Gibson, J. S. W. Bishops’ Transcripts and Marriage Licences, Bonds and Allegations. Fourth Edition. Birmingham, England: Federation of Family History Societies Publications, Limited, 1997. (FHL book 942 K23b 1997.)

Many license records are in county record offices. The Family History Library also has a good collection, usually listed in the Place Search of the Family History Library Catalogue under:



A burial usually took place in the deceased’s parish a few days after the death. Pre-1813 burial records list the deceased’s name and burial date and sometimes mention the age, place of residence, cause of death, or occupation. The husband’s name is sometimes given on the wife’s burial entry. The father’s name may be on the record for a deceased child. After 1813 the forms called for the name, age, abode, burial date, and minister’s signature.

Burial registers may mention infant children who were not christened including stillbirths. Christening records never record stillbirths.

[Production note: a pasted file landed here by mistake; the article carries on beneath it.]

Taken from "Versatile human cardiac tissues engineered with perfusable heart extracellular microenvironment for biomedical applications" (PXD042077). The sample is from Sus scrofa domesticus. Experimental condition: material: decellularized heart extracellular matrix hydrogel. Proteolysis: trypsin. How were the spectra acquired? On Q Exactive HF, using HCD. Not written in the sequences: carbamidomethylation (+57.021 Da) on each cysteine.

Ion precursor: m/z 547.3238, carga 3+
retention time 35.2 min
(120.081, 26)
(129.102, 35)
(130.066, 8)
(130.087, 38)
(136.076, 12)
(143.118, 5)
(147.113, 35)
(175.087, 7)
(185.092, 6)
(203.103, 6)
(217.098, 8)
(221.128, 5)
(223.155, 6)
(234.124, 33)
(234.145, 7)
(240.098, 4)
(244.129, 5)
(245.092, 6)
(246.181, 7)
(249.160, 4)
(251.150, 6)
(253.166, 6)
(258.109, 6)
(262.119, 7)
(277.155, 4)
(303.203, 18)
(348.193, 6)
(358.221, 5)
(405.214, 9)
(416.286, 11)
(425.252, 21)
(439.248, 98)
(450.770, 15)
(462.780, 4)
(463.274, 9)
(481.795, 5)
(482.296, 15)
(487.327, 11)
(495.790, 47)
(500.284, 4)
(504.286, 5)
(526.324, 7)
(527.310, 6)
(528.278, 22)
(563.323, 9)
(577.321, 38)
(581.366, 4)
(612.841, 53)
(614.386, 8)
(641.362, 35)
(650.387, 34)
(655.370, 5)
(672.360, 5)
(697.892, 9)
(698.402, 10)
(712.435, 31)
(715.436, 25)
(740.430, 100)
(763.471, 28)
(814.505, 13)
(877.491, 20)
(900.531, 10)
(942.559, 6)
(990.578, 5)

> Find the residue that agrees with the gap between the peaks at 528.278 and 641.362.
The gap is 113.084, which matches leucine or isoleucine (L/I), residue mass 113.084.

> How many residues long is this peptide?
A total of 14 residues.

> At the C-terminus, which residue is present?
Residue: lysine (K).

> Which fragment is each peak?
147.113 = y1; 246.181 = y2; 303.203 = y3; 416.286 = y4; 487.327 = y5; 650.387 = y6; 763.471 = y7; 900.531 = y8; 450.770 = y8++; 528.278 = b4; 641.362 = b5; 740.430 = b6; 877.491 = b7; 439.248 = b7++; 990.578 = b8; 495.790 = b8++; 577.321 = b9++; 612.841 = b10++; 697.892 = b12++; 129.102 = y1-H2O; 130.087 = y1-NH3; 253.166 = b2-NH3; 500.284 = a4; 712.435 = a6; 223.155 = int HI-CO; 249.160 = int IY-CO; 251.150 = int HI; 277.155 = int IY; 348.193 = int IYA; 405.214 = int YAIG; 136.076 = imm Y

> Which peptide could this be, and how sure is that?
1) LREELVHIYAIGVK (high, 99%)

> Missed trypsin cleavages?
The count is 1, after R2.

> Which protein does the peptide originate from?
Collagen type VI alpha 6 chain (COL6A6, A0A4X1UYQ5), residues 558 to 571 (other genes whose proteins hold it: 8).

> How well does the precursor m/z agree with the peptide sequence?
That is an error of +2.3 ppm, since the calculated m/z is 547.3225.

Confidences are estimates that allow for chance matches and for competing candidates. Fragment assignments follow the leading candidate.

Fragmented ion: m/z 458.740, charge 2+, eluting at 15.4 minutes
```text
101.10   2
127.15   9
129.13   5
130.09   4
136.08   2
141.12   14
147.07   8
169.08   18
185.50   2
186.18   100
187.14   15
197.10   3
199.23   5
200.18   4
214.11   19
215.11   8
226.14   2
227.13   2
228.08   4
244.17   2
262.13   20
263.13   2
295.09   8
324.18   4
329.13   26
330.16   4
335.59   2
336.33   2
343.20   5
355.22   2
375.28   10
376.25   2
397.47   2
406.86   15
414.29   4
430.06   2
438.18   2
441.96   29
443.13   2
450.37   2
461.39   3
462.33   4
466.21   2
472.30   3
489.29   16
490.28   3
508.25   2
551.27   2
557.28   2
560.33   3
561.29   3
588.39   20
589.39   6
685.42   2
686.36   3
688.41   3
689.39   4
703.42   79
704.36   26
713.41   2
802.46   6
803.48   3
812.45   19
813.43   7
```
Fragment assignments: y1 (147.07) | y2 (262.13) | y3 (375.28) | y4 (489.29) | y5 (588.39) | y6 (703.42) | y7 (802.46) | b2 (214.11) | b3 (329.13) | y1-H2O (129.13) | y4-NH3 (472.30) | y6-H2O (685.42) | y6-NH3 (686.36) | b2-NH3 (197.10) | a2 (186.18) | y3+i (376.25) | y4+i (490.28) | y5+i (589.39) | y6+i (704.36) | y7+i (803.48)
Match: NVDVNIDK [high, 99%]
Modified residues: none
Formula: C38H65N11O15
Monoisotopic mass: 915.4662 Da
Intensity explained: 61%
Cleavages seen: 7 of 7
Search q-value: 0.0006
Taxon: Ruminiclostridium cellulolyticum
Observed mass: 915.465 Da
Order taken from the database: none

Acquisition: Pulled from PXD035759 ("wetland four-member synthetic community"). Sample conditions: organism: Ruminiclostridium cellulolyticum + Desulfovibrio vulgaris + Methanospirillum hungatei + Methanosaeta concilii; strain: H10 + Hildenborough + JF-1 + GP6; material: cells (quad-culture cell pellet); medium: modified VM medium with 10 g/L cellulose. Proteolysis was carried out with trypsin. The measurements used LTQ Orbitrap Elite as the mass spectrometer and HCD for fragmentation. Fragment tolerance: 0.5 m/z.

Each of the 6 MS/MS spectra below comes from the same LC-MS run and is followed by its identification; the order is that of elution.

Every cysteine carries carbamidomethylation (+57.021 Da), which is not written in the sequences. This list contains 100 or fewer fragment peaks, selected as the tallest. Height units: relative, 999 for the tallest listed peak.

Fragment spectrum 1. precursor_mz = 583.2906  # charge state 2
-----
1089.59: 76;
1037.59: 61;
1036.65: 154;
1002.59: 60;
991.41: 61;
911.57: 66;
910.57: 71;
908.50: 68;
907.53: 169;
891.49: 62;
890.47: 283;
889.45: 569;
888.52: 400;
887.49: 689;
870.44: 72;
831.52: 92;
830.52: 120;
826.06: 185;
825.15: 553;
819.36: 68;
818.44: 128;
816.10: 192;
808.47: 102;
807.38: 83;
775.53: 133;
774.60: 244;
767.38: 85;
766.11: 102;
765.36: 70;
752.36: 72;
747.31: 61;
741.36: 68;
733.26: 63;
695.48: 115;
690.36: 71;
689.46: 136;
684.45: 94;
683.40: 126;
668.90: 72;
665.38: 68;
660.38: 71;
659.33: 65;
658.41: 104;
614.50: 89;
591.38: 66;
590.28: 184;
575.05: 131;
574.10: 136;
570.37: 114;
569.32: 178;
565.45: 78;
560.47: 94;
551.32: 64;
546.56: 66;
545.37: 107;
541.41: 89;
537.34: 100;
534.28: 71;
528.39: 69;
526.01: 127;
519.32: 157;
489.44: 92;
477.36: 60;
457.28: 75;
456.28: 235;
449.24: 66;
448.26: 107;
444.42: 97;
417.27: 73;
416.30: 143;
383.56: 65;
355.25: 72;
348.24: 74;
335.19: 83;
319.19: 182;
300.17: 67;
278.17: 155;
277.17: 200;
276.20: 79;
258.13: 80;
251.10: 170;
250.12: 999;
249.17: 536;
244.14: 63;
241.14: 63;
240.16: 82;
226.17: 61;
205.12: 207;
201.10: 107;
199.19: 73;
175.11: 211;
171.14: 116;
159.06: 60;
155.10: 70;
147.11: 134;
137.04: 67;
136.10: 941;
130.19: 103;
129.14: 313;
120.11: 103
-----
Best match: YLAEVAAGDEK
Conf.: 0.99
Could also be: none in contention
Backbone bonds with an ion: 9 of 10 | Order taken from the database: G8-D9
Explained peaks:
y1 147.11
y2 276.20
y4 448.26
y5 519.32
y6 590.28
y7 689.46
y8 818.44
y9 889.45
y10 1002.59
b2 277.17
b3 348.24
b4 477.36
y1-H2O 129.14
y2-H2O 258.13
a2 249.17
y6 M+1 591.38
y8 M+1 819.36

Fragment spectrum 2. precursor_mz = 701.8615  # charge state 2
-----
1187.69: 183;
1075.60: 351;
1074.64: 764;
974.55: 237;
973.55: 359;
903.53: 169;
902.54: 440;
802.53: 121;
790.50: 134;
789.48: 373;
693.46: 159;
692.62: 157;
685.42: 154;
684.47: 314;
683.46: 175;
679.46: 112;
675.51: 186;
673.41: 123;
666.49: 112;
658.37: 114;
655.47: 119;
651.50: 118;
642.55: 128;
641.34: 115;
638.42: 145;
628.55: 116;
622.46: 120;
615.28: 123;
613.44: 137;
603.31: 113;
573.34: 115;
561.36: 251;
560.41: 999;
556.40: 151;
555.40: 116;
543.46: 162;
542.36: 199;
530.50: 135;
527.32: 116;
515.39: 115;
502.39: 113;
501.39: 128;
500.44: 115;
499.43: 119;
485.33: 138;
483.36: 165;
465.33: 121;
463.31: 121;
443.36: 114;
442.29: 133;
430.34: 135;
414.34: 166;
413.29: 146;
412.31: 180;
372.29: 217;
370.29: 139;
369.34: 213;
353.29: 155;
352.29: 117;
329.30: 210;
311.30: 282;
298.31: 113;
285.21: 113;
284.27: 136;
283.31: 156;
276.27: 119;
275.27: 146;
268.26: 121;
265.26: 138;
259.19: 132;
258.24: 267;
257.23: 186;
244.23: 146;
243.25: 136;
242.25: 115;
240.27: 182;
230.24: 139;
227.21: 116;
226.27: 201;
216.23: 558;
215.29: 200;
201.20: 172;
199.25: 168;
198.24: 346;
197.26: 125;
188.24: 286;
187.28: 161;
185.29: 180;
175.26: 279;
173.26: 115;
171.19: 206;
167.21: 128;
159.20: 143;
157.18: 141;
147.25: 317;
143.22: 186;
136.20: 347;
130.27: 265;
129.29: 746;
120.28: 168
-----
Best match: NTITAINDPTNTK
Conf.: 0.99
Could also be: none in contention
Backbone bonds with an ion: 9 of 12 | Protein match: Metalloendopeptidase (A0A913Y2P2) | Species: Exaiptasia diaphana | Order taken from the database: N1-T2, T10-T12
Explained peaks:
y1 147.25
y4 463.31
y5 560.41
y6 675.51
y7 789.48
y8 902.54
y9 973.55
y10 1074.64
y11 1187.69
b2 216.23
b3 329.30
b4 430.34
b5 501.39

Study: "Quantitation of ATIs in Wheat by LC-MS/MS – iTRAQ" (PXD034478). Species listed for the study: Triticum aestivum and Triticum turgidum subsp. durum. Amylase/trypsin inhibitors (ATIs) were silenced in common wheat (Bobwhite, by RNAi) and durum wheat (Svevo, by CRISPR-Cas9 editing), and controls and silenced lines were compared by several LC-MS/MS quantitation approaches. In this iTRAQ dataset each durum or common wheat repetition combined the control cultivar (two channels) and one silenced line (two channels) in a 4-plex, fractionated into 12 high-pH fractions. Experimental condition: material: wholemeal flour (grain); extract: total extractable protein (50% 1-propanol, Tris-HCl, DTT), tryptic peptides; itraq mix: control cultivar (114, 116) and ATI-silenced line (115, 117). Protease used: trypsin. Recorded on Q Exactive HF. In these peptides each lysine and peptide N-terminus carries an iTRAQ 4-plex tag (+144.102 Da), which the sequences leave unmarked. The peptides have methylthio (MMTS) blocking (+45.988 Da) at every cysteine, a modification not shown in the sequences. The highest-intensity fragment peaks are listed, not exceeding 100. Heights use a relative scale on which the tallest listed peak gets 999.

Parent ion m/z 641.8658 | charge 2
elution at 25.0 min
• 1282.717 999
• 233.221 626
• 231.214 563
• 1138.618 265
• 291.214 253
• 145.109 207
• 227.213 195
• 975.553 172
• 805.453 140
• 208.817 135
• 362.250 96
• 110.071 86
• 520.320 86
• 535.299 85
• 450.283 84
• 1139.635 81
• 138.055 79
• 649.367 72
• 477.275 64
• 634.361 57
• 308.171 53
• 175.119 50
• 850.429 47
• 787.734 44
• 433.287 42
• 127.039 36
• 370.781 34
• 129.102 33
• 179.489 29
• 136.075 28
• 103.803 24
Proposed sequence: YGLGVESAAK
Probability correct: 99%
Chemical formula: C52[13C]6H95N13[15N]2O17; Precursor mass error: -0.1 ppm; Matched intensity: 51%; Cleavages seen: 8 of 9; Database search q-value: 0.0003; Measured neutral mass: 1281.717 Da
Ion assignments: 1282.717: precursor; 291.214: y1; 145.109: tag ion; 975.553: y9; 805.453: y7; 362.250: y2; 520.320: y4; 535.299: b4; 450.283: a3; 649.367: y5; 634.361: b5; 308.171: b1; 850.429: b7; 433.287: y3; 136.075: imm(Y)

Bishop's Transcripts

Bishop’s Transcripts (BT's). Beginning in 1598 each parish was supposed to send a copy of its registers to the bishop of its diocese. Most parishes complied. Bishop's transcripts should be an exact copy of the parish register but they often are not.  This may be because:

  • The minister was saving time and space by abreviating entries when copying them.
  • The minister may have added more detail to an entry when he copied it into the BTs.
  • BT's were on separate pieces of parchment and some may have been lost over the years.
  • BT's may survive where the parish registers do not.
  • Entries may have been accidently skipped or mis-transcribed when the record was copied for the BT's.

The current location of original bishop’s transcripts is given in:

Gibson, J. S. W. Bishops’ Transcripts and Marriage Licences, Bonds and Allegations. Fourth Edition. Birmingham, England: Federation of Family History Societies Publications, Limited, 1997. (FHL book 942 K23b 1997.)

Many bishop’s transcripts are on film at the Family History Library, listed in the Place Search of the Family History Library Catalogue under:

England, [county name], [parish name] - Church records

Most films contain all the years for one parish on one film. However, some are arranged by deanery and year. Those arranged by year and then by deanery are listed in the Place Search of the Family History Library Catalogue under:

England, [county name] - Church records

For Lincolnshire, many Bishop's transcripts begin as early as 1561.